The subject is up to the minute, but Tim Craig says traditional investigative reporting made his story on the Harmony blockchain the most satisfying he has yet done.
“In my career so far, I never had the opportunity to do such a thorough, investigative piece,” he says. “To come up with something like this was compelling, enthralling.”
Tim spoke to more than a dozen people including eight who worked with or for Harmony while the total value locked on the chain slumped from $1.42 billion a year ago, to around $6.9 million today.
But it was his close monitoring of the company’s performance, rather than a tip-off, which sparked his interest in the reasons for the crash.
Harmony’s flagship app was DeFi Kingdoms, “a weird kind of hybrid of a DeFi protocol where you can invest or swap tokens and a medieval-themed fantasy role-playing game,” Tim said.
“I haven’t played it myself but I heard people talking about it a lot.”
The developers’ decision to stop building their protocol on Harmony and move to a different blockchain “stood out to me like a red flag,” he said.
“I knew this project was hugely successful. Why didn’t they want to continue building on Harmony? Why did they want to go elsewhere? That got me onto Harmony in the first place.”
The other thing that surprised him was the size of Harmony’s treasury, the funds it held in reserve, which came to around $1 billion.
“I had never heard of any project, even bigger projects than Harmony, with such a big treasury,” he said.
Harmony was a small, little-known blockchain with a token that ballooned into a huge valuation. But the management failed to lock in some of the profits.
“Bubble phases occur in crypto. If there’s going to be a bubble you want to lock in some profits and keep developing to make something more lasting. But Harmony kept everything in this one volatile token. It went up to a billion then came crashing down to about $50 million today.”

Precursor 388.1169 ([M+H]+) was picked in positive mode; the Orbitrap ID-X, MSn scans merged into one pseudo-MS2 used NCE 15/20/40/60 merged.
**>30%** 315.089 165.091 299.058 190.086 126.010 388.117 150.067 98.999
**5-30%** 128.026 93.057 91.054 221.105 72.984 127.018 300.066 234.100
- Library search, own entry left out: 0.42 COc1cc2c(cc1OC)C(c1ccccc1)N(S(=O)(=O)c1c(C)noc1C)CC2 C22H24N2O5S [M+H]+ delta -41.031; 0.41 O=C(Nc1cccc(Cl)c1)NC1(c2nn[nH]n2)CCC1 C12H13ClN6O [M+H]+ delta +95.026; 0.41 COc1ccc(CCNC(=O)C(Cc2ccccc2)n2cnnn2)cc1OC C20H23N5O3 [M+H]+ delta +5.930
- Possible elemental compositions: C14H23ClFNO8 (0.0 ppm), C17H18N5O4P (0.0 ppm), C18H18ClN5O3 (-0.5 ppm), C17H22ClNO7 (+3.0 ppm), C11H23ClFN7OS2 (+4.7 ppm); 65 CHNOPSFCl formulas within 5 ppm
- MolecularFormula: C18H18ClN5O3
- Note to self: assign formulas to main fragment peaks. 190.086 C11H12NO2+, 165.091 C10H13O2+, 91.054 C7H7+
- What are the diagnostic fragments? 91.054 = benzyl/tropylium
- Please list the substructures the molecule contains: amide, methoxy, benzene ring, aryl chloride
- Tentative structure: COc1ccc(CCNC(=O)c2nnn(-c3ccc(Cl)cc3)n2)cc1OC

Tim spent three weeks researching the story in January.
“I went on Discord and Twitter and found community people who were actively talking about Harmony. A lot of them kept saying similar things; the leadership was incompetent, things had been mismanaged,” he recalled.
People he spoke to also noted “radio silence” in the company. Its founders Stephen Tse and Li Jiang “were not communicating with the developers who were building projects on Harmony, and they weren’t communicating with the community.”
The “next logical step”, Tim said, was to talk to Harmony’s employees.
Five were willing to go on record, three others said they would give background information, but all wanted to remain anonymous.
“They were worried about repercussions from community people who had heavily invested in Harmony,” Tim said.
“There was a real fear that a mob could come after them if they spoke up about some of the problems.”
Some were also worried about being sued.
The founders initially ignored his attempts to contact them. Eventually, Jiang replied, dismissing accusations of mismanagement and bullying as “misrepresentation by disgruntled former employees who now work at a competitor”.
When I asked Tim if some of his sources were out to settle scores with Tse and Jiang, he said:
“In my personal opinion, one or two of them had axes to grind, and when you consider the things they were telling me, I can see why.”
But, he went on, “I was worried about that. I didn’t want to push those people’s agenda. I wanted confirmation from other places.”
Other employees who didn’t want to comment initially and were still quite hesitant were willing to corroborate the allegations.
And despite Jiang’s remarks, there was no backlash from the management.
Tim said he and DL News’ managing editor Ekin Genç “put a lot effort into talking things through with a lawyer to make sure the article was very tight. We had lots of evidence.”
Is there more to the story, I asked.
“After the story came out, people on Reddit and Twitter were saying this is only the tip of the iceberg,” Tim noted.
“There are certainly things that if I’d known then I would have wanted to include at the time. But you have to call it at a certain point. You can’t keep waiting for sources for ever,” he added.